It's summer here in the UK, just in case you were wondering! I wanted to spread a little sunshine for those of you looking forward to the school holidays because there's still plenty to smile about, despite the never-ending rain and constant streams of jargon and gobbledygook.
First I hear on a radio programme about an NHS Trust banning the use of endearments and nicknames with elderly patients as it could be demeaning. It reminds me of that 'darling' and sadly now deceased, English comedian, Dick Emery and his comedy sketch where he objects to being called 'Madam' instead of 'Miss'. I'm sure that as an opinionated grandmother in her mid-seventies, I have been called a few things that I might object to, but for many of us older folk, we are just pleased when someone takes time to call us at all.
Today's papers tell us how one in four hospitals are breaking the law with poor care for elderly patients - an NHS Trust is being fined £35,000 for breaching the privacy of patients' details - a top doctor claims 130,000 elderly NHS patients are being killed as part of a Liverpool Care Pathway, a method of looking after terminally ill patients that is used in hospitals across the country. And the so-called experts are worried about respecting my dignity by banning the use of words like 'sweetie', 'dear' or 'darling'.
Do we really need guidelines to get us using common sense and respect - whatever language we use can be open to misinterpretation, but well-intended, clear and honest words will do far less damage to my dignity than being left to sit in my mess for hours or having little choice but to sign jargon-filled forms that I don't understand!
Right - I'm doing the deep-breathing exercises - don't want to call the doctor out without good reason!
My thoughts take a calmer turn to the other end of the age line with the announcement from our coalition government to bring back grammar tests for 11 year olds. I am that proverbial grandmother sucking my eggs when I say 'I told you so'.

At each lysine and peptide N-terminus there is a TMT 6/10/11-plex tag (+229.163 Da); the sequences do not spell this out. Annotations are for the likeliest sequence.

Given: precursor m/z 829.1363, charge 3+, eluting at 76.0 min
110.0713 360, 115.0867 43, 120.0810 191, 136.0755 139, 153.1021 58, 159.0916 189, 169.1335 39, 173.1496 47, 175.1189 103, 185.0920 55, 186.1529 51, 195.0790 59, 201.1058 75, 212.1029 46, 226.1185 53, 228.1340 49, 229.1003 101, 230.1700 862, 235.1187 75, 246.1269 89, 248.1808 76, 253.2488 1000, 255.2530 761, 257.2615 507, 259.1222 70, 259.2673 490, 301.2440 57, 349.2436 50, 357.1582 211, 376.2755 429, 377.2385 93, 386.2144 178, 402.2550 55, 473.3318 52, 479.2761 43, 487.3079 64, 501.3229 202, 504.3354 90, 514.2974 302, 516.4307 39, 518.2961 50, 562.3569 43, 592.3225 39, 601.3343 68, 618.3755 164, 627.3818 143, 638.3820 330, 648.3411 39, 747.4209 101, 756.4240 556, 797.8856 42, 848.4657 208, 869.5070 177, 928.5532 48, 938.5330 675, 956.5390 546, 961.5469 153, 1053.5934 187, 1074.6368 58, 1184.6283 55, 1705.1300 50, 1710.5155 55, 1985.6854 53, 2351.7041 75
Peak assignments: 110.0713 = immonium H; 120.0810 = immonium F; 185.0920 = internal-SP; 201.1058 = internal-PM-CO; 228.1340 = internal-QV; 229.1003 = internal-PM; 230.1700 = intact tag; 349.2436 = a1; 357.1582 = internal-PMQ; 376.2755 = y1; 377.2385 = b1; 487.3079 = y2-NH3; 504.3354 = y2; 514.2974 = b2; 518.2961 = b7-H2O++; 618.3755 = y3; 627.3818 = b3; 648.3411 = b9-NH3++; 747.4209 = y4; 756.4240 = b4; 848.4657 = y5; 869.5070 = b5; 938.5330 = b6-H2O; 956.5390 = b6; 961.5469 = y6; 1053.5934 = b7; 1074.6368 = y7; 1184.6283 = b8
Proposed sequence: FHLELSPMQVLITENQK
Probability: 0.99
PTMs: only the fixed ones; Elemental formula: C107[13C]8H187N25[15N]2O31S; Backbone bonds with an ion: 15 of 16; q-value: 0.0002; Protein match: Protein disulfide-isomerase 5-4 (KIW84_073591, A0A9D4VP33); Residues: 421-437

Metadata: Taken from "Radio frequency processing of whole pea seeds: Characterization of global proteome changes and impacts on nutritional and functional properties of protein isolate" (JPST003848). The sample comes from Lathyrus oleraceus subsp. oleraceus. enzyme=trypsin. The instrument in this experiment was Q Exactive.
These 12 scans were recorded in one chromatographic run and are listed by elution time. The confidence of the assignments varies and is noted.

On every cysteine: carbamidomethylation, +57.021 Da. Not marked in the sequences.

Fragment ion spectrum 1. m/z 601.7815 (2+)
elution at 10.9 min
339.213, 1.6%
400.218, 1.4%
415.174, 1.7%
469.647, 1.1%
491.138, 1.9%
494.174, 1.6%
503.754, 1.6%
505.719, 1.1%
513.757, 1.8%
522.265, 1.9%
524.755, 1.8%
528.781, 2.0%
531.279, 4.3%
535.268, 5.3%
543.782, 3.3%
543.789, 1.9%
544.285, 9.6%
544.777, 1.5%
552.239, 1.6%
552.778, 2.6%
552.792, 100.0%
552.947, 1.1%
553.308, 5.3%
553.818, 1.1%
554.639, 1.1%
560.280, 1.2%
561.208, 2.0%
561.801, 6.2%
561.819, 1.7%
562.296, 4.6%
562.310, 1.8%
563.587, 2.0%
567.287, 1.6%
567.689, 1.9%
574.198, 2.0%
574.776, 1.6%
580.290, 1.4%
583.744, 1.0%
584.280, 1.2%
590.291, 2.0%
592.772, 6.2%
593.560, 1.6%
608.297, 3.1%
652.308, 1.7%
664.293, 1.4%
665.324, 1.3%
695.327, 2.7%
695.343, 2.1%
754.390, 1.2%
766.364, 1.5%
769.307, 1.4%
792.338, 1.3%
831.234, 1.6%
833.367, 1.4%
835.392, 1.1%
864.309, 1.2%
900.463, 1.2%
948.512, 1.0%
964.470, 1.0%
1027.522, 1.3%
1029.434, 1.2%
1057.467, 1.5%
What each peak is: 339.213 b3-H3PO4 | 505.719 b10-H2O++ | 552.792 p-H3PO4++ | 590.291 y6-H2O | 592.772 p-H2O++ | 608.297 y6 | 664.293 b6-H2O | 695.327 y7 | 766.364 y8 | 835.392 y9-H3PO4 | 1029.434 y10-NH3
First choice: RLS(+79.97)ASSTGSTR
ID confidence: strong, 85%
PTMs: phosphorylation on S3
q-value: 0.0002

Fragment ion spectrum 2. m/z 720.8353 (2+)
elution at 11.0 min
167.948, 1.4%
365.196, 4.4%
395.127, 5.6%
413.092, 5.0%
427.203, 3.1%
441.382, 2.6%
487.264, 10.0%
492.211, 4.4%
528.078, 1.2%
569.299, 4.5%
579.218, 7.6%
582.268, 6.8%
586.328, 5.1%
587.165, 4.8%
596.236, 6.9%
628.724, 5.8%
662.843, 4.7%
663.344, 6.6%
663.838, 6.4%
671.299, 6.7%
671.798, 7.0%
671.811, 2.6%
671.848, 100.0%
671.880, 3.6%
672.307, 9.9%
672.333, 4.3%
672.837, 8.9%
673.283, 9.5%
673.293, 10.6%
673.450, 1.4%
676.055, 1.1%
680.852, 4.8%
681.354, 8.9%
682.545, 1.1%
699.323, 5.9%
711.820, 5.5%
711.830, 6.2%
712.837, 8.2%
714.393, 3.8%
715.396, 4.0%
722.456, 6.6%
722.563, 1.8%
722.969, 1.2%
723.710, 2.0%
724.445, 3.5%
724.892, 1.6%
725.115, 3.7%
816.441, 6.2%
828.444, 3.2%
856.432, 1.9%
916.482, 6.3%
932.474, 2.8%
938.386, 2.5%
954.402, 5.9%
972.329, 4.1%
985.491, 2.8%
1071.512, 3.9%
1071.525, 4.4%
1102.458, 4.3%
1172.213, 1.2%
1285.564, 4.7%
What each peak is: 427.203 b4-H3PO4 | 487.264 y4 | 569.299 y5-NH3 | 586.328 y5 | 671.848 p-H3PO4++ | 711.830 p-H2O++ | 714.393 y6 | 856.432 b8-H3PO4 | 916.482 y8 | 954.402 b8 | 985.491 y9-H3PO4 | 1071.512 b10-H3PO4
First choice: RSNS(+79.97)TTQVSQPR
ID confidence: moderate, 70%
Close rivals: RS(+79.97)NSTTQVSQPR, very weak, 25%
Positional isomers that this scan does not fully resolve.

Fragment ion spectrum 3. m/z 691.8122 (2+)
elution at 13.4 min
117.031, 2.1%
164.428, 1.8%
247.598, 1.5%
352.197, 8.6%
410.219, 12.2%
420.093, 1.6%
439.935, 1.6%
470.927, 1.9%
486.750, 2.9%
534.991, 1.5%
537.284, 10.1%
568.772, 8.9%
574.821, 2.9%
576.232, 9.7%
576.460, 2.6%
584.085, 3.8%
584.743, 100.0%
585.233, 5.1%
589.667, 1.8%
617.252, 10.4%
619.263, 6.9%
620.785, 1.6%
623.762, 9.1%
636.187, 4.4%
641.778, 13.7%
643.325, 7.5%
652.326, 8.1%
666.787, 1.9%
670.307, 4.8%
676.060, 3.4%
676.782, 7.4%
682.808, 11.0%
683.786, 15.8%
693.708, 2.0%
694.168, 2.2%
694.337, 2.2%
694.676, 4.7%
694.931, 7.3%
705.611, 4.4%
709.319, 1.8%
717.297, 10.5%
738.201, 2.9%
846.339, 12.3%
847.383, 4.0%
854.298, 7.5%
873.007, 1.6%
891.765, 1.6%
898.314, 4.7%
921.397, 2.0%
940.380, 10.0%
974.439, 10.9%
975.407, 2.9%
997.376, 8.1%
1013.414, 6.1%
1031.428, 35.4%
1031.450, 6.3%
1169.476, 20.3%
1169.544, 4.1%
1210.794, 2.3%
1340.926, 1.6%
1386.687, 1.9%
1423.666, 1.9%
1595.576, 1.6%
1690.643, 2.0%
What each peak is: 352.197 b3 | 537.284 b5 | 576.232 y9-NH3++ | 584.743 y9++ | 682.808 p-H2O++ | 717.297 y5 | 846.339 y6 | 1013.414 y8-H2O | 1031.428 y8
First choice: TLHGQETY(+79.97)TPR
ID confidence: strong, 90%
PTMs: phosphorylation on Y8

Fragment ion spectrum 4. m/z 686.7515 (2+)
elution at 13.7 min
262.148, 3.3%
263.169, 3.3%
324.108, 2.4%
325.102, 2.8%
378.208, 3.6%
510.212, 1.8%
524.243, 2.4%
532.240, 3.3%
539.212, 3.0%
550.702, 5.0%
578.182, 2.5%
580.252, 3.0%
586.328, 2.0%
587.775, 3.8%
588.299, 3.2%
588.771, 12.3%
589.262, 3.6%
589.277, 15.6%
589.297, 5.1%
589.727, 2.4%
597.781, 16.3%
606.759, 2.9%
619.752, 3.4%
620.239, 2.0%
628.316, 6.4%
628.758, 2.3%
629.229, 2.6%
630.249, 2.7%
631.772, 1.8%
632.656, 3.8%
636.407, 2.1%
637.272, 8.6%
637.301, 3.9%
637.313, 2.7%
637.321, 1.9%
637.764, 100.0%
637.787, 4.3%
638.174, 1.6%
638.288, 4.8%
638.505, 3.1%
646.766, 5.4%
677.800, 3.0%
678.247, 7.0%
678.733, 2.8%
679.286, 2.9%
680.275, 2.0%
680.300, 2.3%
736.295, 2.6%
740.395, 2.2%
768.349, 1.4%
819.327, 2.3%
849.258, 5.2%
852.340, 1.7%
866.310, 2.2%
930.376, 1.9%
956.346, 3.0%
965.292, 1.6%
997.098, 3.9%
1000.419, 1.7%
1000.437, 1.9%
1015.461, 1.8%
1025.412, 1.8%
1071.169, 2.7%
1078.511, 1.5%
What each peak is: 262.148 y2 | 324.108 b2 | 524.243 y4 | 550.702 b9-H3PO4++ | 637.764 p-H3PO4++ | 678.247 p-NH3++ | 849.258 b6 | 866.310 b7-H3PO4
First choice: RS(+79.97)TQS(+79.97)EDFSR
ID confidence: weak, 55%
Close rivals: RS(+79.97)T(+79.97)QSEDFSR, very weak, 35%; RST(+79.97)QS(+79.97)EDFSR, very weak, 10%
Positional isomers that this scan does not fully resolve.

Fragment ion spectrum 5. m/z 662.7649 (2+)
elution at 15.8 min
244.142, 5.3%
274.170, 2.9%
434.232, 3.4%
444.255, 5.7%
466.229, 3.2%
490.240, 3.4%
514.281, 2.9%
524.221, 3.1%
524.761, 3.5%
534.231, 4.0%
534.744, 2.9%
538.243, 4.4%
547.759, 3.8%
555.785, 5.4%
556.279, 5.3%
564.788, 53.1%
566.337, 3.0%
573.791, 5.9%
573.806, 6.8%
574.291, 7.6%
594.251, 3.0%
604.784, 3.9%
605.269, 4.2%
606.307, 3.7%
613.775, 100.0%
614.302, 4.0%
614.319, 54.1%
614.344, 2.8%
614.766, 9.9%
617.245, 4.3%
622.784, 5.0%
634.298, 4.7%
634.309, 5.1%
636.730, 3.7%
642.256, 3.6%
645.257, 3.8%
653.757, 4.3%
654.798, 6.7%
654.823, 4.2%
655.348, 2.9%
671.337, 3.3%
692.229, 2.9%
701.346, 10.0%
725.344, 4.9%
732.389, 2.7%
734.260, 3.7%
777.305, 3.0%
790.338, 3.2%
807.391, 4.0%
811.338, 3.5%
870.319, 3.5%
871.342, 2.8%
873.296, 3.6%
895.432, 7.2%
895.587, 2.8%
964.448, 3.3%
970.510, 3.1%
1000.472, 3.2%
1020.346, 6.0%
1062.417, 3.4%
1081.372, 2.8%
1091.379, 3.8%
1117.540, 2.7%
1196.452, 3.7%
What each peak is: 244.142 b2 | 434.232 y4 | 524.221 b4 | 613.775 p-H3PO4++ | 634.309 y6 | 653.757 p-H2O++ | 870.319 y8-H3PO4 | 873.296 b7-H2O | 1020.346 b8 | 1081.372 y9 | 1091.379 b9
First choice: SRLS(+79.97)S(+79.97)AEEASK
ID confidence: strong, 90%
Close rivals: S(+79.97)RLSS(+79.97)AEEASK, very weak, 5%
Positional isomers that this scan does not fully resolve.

But let's be serious for a moment - anyone with a drop of common sense knew that losing those essential basic guidelines in the education of our language would bring our communications to a sad state. The experts say we have an adult literacy rate in the UK that matches that of a 10 year old. If that's the case then the typical grammar test published in the Daily Telegraph online article will need a fair bit of adjusting to give most adults a chance of success, never mind an 11 year old.
Still it's summer (as I dry off for the third time today) so I'm feeling generous - a pat on the back to Alan Duncan MP for calling out against the poor communications in his government offices of the Department of International Development.
But then I remember the Campaign has already given Mike Crockart MP an award last year for pulling up the Houses of Parliament for starting a lot of this gobbledygook in the first place. So, coalition government well done but remember 'clarity starts at home'.
My last rant for today are with the BBC - another representative of our nation and its communications. I love Aunty Beeb - always have done. Reporters and journalists have led the way when it comes to public communications and we have followed many of their plain English principles.
I rejoiced the day it was decided to use presenters who spoke more like you and I (you and me). But that shouldn't mean we allow sloppy grammar, and meaningless management jargon. Journalists themselves are criticising the standards of communication skills in their profession and other media channels like television and radio. George Entwistle, the new BBC director-general has received his starting orders from John Simpson, a veteran BBC journalist, who echoes the pleas of others like him who feel the BBC has a responsibility to retain the goodwill of the public by 'getting back to basics' and 'destroying management jargon'. We don't want to speak with plums in our mouths, but we do want plain English!